Top 5 Disappointments of Los Angeles Angels’ Season
Angels Continue to Struggle, Disappoint
At 47-52, the Los Angeles Angels are far from where they thought they would be at the start of the season. With only 63 games left in their season, the Halos will have to play at a near-superhuman level to make the playoffs, and just about everything that could have gone bad has turned sour in Anaheim.
With the July 31 deadline imminent, the Angels are obviously taking stock of their options at this point. Unfortunately, the cure for what ails the team is unlikely to come in the form of new personnel. Los Angeles thought they had already taken care of their personnel needs with the massive acquisitions of the past two seasons. Even so, GM Jerry DiPoto wouldn't turn his nose up at a modest acquisition — particularly a strong arm — to stop the bleeding.
Perhaps the most frustrating part of watching the Halos has been their two-steps-forward, two-steps-back trajectory. Twice this season they have followed up long win streaks (eight and seven games) with uninspired play that all but erased their momentum. Beyond any one facet, this inconsistency has made the Angels the most aggravating team of 2013.
Management will face plenty of questions at the end of the year: what will be the fate of Mike Scioscia, who has been the only Halos manager in the new millennium? What to do with the bloated contracts of Albert Pujols and Josh Hamilton? The Angels' fate in coming years largely depends on how they answer these questions. In the meantime, let's break down exactly where Los Angeles has gone wrong with their top five disappointments of the season.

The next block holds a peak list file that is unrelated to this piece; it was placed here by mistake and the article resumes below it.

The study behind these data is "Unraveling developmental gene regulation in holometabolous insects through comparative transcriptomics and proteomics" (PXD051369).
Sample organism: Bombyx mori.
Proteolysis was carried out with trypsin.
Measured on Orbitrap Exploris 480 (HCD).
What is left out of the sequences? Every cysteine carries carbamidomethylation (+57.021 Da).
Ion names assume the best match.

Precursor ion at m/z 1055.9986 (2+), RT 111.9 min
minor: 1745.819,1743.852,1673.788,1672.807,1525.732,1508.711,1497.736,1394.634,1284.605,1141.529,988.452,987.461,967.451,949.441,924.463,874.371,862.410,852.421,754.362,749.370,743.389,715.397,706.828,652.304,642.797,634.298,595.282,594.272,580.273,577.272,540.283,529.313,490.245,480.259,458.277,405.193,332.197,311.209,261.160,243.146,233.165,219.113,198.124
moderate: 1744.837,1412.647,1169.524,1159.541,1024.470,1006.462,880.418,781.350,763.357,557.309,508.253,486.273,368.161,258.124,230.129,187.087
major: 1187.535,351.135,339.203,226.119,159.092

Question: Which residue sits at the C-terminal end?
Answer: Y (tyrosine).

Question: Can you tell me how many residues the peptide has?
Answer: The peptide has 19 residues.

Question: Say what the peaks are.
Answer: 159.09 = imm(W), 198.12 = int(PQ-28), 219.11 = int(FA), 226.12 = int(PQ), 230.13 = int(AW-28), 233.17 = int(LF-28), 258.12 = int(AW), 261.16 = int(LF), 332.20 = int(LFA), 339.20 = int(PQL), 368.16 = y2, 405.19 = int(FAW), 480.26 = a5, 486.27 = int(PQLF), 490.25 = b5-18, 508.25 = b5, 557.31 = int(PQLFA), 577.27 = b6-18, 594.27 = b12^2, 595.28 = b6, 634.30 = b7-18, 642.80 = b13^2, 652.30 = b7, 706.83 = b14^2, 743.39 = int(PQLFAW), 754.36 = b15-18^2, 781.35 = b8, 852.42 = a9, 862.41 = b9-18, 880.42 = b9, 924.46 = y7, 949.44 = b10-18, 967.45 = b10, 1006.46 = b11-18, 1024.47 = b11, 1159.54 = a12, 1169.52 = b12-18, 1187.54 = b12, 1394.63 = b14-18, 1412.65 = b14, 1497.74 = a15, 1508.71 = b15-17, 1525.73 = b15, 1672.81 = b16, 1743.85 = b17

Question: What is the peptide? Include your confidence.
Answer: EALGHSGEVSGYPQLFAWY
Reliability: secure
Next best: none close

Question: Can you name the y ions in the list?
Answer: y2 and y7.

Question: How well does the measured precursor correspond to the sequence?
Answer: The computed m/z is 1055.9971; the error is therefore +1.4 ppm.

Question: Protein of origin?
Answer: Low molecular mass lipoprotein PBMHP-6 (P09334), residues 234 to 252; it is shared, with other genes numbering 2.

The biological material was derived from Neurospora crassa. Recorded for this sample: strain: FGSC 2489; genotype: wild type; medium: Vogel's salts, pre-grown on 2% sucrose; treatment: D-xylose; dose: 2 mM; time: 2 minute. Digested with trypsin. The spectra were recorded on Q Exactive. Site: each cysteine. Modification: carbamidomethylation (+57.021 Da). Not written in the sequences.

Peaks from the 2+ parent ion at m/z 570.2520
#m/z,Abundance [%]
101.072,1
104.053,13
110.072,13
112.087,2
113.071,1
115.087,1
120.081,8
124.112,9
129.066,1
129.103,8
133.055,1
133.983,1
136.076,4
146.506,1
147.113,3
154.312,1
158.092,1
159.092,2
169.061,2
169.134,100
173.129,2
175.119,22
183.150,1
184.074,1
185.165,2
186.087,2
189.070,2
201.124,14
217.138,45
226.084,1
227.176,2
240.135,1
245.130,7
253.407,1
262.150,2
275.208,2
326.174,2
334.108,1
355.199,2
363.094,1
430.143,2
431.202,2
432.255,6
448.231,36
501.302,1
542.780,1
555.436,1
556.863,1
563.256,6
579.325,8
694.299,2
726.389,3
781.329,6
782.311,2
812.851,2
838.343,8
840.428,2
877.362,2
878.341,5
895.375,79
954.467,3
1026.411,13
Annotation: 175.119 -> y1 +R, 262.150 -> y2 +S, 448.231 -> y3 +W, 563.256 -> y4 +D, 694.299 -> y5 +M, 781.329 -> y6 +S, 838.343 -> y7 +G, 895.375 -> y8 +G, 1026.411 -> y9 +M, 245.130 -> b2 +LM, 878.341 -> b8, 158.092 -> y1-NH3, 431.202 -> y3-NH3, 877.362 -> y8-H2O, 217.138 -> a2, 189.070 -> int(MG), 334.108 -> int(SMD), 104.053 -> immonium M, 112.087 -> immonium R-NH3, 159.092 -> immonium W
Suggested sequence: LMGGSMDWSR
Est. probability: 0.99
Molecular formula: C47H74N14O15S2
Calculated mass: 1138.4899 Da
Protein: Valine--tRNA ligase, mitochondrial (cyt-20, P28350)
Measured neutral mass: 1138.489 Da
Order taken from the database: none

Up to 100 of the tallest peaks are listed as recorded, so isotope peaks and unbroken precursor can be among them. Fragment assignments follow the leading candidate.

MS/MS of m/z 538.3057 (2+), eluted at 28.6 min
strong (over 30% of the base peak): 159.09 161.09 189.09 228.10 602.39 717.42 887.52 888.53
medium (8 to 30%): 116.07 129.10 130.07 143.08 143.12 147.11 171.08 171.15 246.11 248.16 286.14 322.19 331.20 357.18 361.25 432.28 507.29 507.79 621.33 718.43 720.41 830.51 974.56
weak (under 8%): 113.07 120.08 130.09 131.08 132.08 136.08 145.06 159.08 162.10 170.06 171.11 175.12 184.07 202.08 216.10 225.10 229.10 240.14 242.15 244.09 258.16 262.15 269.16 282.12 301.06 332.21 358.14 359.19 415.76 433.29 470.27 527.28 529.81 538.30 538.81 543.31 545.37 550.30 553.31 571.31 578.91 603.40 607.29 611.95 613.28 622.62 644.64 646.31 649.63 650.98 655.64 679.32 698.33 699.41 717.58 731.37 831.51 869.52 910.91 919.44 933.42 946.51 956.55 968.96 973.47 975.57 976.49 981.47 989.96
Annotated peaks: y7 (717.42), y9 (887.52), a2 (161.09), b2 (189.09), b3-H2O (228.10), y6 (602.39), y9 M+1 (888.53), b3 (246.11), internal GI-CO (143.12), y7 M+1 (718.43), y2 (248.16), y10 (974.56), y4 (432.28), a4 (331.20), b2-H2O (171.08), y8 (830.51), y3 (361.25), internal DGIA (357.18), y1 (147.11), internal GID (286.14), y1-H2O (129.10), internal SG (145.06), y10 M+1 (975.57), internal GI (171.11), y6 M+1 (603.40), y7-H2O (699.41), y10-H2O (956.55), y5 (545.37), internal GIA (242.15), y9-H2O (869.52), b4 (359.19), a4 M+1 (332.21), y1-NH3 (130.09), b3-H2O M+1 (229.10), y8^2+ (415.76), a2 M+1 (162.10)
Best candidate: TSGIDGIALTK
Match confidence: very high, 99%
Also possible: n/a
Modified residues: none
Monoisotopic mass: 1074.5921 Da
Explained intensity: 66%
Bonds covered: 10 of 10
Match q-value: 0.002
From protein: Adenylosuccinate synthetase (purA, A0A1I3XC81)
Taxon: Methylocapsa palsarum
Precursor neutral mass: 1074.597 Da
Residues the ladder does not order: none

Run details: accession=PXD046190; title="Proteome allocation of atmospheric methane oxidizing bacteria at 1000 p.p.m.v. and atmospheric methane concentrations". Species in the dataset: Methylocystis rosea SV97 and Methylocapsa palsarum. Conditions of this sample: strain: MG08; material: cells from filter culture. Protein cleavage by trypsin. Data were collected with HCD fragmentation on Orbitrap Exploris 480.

Tony Baker is a Los Angeles Angels writer for Rant Sports. You can follow him on Twitter at @tonloc_baker.
It may not be a real disappointment since few expected the Los Angeles rotation to be dominant heading into the season. Even so, the drop off from Weaver and C.J. Wilson to the rest of the staff is unconscionable: While Weaver's ERA stands at 2.98 and Wilson's at 3.15, the other starters have a combined 4.76 ERA. That simply will not get the job done.
This one is truly perplexing. No one had particularly high expectations of the Angels' defense, but that was thought to be irrelevant in light of what was supposed to be an All-Star caliber offense. Yet, the Halos lead the major leagues with 73 errors, which would be an albatross around the neck of any team, but especially one as inconsistent as Los Angeles.
Here is where we can give Los Angeles the benefit of the doubt. It's not the team's fault they were without Weaver for a month and a half, or that their already-thin rotation has been decimated by injuries to Jason Vargas and Tommy Hanson. Add the ongoing Peter Bourjos saga, and the Halos have caught a particularly bad case of the injury bug. All very disappointing.
2. Albert Pujols
Pujols is now in year four of a steady statistical decline following one of the greatest 10-year stretches in baseball history. Look at his batting average from 2010-2013: .312, .299, .285, .254. His struggles this year have been exacerbated by plantar fasciitis, but this is still not the trend that Angel fans want to see.
1. Josh Hamilton
Hamilton's statistics this year pretty much speak for themselves: .223, 14 HRs, 41 RBIs. For five years and $125 million, couldn't he at least be hitting .250? Unfortunately, no team will ever trade for that contract, so Los Angeles just needs to hope he rediscovers his mojo all on his own.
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